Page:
The outreach to potential LGBT appointees began shortly after President Trump issued an executive order on Sept. 29 extending the life of PACHA and 31 other presidential advisory committees for at least one more year.
President Bill Clinton created PACHA in 1995 to provide advice and recommendations by experts on how the federal government should best respond to the AIDS epidemic. Presidents George W. Bush and Barack Obama continued PACHA’s tenure during their administrations.
Two sources familiar with PACHA, who spoke on condition of not being identified, said an official with the U.S. Department of Health and Human Services acting on behalf of the White House reached out to LGBT people and others involved in AIDS work, including some gay Republican activists, to invite them to submit their names as nominees for a PACHA appointment.
The HHS official began contacting potential appointees just under four months after six PACHA members released a joint letter to Newsweek on June 17 announcing they were resigning from PACHA in protest over the Trump administration policies on HIV/AIDS.
The six members, who were appointed during the Obama administration, said they were especially troubled over Trump’s efforts to repeal the Affordable Care Act better known as Obamacare. The six, including Scott Schoettes, HIV project director for the LGBT litigation group Lambda Legal, said Obamacare was instrumental to the healthcare needs of large numbers of people with HIV/AIDS.
Records of PACHA’s operations obtained from the website of the Department of Health and Human Services, which oversees PACHA, show PACHA had 23 members in April 2016. The advisory panel’s current web page shows it has ten remaining members, seven fewer than the 17 left in place at the time of the six resignations in June.
Carl Schmid, deputy executive director the AIDS Institute, a national AIDS advocacy organization, said he had no comment on reports of potential PACHA nominees.
“But we are pleased the Trump administration is moving forward with PACHA,” Schmid said.
“It’s my understanding that HHS has been reaching out to folks regarding potential PACHA nominations,” said Gregory T. Angelo, president of the Log Cabin Republicans.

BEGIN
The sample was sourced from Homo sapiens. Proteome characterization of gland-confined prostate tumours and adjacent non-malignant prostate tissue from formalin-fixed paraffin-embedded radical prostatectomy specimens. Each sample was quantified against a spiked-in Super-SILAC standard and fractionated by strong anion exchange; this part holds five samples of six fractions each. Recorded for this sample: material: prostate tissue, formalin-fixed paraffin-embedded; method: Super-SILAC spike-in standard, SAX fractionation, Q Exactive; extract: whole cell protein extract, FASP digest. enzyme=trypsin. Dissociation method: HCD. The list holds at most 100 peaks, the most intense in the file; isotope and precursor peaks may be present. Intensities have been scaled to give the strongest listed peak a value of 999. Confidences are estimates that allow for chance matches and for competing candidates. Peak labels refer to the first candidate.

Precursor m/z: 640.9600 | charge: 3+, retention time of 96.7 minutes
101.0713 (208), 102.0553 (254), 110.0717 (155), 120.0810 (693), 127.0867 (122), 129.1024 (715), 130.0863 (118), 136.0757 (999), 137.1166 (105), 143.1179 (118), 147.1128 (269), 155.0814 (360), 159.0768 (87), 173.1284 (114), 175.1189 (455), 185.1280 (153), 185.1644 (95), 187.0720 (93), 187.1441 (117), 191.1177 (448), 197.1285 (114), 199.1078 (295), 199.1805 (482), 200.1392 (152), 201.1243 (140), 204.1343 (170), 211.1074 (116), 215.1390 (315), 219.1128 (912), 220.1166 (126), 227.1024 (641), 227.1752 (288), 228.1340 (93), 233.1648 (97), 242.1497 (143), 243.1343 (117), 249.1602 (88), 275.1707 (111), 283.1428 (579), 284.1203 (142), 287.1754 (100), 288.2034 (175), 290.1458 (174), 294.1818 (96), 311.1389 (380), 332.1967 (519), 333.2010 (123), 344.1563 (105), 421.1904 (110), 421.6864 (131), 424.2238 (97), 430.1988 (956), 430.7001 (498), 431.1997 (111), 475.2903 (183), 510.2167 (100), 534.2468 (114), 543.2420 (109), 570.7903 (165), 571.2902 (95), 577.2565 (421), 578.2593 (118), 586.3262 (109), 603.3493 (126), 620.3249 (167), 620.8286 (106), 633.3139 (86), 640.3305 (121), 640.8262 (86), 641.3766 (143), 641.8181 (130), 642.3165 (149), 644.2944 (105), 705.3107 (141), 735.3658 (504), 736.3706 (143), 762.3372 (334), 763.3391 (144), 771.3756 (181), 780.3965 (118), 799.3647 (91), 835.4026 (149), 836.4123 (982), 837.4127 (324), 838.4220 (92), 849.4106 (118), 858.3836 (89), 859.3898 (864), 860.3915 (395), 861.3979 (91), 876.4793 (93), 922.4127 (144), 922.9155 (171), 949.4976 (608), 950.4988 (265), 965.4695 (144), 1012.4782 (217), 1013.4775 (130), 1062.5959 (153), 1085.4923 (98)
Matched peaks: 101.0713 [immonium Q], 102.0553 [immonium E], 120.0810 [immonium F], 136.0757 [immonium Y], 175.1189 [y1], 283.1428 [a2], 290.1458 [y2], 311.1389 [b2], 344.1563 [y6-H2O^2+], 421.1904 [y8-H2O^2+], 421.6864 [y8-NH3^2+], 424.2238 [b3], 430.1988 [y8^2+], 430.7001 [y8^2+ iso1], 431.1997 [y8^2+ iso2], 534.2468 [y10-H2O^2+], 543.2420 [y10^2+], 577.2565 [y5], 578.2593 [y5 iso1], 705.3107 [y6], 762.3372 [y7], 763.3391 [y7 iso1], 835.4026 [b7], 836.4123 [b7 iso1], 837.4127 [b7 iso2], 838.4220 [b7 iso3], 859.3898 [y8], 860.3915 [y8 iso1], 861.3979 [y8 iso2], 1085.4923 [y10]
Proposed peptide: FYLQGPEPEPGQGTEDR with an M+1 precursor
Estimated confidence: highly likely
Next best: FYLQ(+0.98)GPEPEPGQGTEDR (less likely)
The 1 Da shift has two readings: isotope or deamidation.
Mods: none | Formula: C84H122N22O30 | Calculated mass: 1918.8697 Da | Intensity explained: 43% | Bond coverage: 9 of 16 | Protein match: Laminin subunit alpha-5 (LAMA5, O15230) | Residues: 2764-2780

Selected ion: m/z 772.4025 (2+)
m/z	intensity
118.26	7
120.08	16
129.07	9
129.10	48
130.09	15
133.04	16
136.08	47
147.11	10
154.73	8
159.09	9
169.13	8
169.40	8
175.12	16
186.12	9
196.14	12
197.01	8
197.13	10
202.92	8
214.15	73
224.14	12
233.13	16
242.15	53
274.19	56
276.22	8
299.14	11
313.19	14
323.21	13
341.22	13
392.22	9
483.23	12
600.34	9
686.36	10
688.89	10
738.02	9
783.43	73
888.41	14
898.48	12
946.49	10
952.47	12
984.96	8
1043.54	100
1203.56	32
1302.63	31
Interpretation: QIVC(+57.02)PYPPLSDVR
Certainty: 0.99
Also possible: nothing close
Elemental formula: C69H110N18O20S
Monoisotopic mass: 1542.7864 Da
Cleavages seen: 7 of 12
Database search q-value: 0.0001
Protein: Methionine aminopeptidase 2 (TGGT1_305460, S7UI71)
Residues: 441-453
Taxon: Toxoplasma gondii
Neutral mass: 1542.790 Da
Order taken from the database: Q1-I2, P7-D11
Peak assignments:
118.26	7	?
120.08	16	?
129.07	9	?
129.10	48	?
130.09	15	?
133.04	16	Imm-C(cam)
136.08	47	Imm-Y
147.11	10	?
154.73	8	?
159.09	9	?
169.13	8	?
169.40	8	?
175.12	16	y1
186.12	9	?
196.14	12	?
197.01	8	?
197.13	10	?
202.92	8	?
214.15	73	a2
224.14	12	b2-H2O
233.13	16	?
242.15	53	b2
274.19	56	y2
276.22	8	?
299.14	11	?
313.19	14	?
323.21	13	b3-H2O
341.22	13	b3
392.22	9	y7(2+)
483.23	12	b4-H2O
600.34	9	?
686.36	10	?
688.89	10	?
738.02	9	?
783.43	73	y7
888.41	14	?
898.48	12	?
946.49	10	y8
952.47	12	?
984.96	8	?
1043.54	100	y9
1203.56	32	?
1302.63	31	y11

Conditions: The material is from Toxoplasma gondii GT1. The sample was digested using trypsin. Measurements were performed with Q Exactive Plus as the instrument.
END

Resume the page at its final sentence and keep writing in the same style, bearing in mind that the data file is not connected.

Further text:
“President Trump has made clear the continued commitment of his administration to combating HIV,” Angelo said in taking exception to the assertions by the six PACA members who resigned in June. “HIV is a disease with a disproportionate impact on the LGBT community, so it should come as no surprise that the administration may be reaching out to LGBT individuals expert in the field of HIV treatment and care on this matter,” Angelo said.
Ronald Johnson, vice president of policy and advocacy for the national AIDS group AIDS United, said his organization was “not aware of any outreach by the Trump administration regarding PACHA appointments.” But Johnson added, “AIDS United appreciates the continuation of PACHA’s charter and awaits its operation with a full membership.”
Miguel Gomez, a spokesperson for the Department of Health and Human Services’ Office of HIV-Infectious Disease Policy, which works with PACHA, said PACHA held its last meeting in Washington on Aug. 30. He said its members routinely confer on conference calls.
Gomez said he could not confirm whether an HHS official has reached out to LGBT AIDS experts for a possible PACHA appointment.
“The White House announced that it is continuing the Presidential Advisory Council on HIV/AIDS and has been having discussions about its future,” Gomez told the Blade. “We will soon be publishing a notice in the Federal Register to solicit nominations for membership,” he said.